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The new reality about Latino voters that Democrats must accept

The Latino surge for Republicans in the Trump era is real. Democrats need to adjust.

A man wearing a “Latinos for America First” T-shirt at a campaign event for congressional candidate Monica De La Cruz on October 10, 2022, in McAllen, Texas.
Allison Dinner/AFP via Getty Images
Christian Paz is a senior politics reporter at Vox, where he covers the Democratic Party. He joined Vox in 2022 after reporting on national and international politics for the Atlantic’s politics, global, and ideas teams, including the role of Latino voters in the 2020 election.

Among the questions that stumped strategists, journalists, and pundits in the aftermath of the 2022 midterm elections — one in which Democrats surprisingly overperformed — was one big mystery: What happened to the much-hyped “red wave” of Latino Republican voters that was supposed to realign American politics?

In the wake of Donald Trump’s success with Latino voters in 2020, analysts expected a continuation of the same in 2022. But early clues suggested a more complicated picture. Republicans won Latino voters for the first time in 15 years in Florida; close races in the Southwest ended up tipping toward Democrats; and most of Texas’s majority Mexican American border districts did not flip.

Half a year later, we have even more answers — and they confirm something that some establishment Democrats and many party operatives need to wrestle with: Republicans did make gains in 2020 with Latino voters, those gains did stick in 2022, and they could still grow in 2024.

In other words, Democrats did better than expected in 2022 despite signs that their Latino support could continue to erode — signs they can’t afford to ignore heading into an election year.

Last week, Equis, a progressive research organization focused on understanding Latino voting trends, released a 130-page midterm postmortem analyzing the “Trump-era shift” of Latinos to the right in battleground states like Arizona, Florida, Georgia, Pennsylvania, Nevada, and Wisconsin.

What they found: Republicans held on to the gains they made since 2016 (the recent low point of GOP Latino support) but did not exceed their 2020 high point (aside from Florida, which stands out as the national exception in all of this analysis). Democrats, meanwhile, didn’t do worse than they did in 2020 (and managed to improve in places like Arizona and Pennsylvania).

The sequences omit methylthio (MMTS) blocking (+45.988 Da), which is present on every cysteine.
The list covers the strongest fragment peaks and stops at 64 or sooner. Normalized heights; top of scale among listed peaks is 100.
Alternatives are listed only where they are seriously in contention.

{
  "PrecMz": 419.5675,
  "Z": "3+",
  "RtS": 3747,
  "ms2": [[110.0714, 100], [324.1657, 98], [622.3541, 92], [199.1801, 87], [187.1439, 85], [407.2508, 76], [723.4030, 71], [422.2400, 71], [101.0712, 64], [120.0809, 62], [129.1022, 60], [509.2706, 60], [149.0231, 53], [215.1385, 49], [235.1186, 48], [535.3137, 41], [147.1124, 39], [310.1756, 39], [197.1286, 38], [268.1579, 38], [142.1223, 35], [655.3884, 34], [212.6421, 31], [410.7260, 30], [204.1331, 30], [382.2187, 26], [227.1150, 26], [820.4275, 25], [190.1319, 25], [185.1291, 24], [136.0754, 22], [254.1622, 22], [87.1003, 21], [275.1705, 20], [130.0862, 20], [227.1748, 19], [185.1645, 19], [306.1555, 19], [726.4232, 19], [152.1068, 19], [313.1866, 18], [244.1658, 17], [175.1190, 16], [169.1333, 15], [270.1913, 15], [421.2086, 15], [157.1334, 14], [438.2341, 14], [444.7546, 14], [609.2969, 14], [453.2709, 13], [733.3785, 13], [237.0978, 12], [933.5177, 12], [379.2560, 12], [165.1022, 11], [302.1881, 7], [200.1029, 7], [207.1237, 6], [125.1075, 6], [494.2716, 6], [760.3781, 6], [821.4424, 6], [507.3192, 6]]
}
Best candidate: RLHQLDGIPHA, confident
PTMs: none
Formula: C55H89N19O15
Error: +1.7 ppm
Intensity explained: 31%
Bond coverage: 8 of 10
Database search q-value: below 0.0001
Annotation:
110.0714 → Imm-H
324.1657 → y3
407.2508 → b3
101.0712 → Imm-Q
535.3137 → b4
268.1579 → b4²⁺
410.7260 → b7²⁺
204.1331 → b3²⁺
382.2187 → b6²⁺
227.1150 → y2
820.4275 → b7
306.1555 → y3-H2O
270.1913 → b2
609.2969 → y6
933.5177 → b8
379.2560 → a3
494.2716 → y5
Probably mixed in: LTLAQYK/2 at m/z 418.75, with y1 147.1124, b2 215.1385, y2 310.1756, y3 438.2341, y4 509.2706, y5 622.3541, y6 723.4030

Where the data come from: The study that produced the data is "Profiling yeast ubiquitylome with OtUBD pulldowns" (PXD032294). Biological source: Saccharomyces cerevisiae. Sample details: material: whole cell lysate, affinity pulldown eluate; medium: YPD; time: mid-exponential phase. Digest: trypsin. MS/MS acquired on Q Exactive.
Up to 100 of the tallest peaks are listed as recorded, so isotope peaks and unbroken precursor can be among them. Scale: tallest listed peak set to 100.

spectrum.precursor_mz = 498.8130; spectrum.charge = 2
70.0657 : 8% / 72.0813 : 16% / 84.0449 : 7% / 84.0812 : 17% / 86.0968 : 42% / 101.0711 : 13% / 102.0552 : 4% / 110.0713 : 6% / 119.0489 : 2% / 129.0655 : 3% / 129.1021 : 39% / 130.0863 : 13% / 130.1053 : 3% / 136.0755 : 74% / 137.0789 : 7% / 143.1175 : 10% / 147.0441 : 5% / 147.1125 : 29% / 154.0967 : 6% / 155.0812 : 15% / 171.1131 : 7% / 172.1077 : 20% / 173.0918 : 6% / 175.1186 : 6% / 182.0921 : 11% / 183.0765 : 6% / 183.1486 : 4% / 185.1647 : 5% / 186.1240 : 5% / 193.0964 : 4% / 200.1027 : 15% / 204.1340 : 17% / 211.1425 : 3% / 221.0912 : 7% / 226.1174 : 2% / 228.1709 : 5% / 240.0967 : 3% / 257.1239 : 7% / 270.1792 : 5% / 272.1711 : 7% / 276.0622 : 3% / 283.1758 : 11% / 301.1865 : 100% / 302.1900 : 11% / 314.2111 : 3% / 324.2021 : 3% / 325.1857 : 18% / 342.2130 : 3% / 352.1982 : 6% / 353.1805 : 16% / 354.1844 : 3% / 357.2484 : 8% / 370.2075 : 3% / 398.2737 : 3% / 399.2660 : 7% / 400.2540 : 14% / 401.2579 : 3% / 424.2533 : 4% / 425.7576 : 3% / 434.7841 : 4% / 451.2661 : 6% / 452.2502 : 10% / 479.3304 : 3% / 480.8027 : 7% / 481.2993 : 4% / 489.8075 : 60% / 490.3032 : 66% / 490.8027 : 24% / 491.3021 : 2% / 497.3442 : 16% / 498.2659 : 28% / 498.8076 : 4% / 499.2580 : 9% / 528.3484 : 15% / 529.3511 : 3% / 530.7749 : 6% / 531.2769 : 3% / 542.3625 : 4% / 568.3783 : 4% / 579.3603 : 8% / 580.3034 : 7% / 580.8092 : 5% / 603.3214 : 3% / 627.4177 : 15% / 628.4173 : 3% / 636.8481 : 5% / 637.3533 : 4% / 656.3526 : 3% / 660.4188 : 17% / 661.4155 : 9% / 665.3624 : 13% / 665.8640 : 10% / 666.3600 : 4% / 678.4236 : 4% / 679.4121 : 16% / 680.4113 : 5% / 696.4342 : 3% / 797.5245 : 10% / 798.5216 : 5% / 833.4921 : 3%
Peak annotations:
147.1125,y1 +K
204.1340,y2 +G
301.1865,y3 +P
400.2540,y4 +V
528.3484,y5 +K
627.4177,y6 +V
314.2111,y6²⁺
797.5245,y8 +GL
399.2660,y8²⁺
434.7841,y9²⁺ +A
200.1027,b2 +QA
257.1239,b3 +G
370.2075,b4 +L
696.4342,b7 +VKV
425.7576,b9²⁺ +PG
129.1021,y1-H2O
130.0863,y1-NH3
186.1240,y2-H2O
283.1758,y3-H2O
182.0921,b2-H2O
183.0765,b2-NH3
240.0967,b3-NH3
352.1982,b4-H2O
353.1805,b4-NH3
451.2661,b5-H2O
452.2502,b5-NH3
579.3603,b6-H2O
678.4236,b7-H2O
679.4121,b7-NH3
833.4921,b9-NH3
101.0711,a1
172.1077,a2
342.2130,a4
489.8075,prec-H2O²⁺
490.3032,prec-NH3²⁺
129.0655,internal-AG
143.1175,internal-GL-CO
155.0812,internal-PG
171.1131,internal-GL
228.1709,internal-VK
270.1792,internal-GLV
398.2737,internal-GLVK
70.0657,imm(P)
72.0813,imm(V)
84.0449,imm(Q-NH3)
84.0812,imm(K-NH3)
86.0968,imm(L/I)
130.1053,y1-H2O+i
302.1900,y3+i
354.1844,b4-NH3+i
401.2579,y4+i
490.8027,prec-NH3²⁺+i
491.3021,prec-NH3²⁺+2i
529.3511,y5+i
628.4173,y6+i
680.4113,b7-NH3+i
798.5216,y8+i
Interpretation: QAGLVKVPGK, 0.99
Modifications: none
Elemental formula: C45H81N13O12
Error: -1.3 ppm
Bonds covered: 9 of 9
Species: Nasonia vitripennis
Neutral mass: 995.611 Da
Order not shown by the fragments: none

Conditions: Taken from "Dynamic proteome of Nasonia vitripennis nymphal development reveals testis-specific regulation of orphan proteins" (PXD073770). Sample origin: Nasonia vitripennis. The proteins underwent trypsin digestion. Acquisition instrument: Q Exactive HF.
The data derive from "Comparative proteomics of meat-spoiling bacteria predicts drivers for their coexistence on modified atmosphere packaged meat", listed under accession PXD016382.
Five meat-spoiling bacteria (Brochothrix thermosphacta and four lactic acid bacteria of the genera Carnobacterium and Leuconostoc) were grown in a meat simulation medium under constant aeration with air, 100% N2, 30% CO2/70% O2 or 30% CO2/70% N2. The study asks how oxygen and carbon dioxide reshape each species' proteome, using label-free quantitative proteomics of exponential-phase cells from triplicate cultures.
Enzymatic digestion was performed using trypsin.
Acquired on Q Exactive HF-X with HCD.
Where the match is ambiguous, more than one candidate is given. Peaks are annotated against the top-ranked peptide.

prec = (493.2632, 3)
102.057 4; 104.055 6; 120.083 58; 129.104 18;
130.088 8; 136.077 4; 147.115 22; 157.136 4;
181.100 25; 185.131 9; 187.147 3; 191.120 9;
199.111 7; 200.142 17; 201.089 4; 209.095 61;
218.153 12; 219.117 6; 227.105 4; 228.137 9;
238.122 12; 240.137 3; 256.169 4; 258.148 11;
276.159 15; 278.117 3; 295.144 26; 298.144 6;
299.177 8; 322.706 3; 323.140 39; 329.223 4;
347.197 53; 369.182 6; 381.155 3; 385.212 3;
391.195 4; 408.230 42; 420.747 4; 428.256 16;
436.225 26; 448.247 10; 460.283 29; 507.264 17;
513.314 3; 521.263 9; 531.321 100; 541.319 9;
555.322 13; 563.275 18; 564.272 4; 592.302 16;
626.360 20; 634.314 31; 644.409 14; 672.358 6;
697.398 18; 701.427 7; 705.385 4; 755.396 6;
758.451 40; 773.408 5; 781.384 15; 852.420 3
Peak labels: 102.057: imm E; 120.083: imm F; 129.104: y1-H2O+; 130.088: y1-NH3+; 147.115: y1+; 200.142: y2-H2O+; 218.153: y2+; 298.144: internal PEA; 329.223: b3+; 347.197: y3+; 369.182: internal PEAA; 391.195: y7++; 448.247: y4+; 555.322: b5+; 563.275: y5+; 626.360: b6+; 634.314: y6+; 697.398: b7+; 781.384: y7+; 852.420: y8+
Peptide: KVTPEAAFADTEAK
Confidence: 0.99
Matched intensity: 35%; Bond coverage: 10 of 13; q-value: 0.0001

It’s a nuanced portrait but one in which Democrats may have more to be worried about. The hangover of the 2020 rise in Latino support for the GOP even after the Trump years still haunts many Democratic Party officials, strategists, candidates, and campaigns. Some seem unwilling to accept that a new Latino political landscape has emerged, one that requires a different campaign strategy and platform from what we saw in the last presidential election.

Equis’s report shows that despite the unique political environment of 2022 (high inflation, gas price shocks, and an unpopular president), Democrats were able to out-campaign and outspend Republicans to win competitive elections — but still weren’t able to push beyond the new baseline of Republican Latino support (about 40 percent). Meanwhile, Republicans failed to turn out Latino voters who sided with them on the issues. It’s those nonvoters that should worry Democrats looking ahead.

“Those who didn’t vote in 2022 are the biggest wildcard this next cycle,” Equis’s team writes. “Swing Latinos still seem to default to [Democrats] but are open to individual Republicans, with greater support possible when there is a major shift in the issue environment, imbalanced campaigning, or a weakening of identity bonds.”

These findings are important for the parties, their candidates, and their supporters to understand just how much the electorate and political environment have changed since the start of the Trump years. Some in the Democratic apparatus have questioned how real the Latino shift is and how much of Democrats’ losses can be ascribed to “misinformation” (spoiler alert: not much). A better picture of just how fluid these voters are can help Democrats fashion a new playbook — one that sees a much bigger role for persuasion than past campaigns.

How Latinos voted in 2022

The Equis postmortem is the third analysis of its kind that the progressive research firm has published to try to explain how Latino voters behaved in major elections. The first two, released in spring and winter of 2021 respectively, confirmed the rightward shift of Latino voters after the 2020 election, despite debate over where those shifts happened and how big they were.

The new report confirms much of what the Democratic data firm Catalist, another reputable source for election analysis, found earlier this year, and it matches the trends reported in exit polling from last year.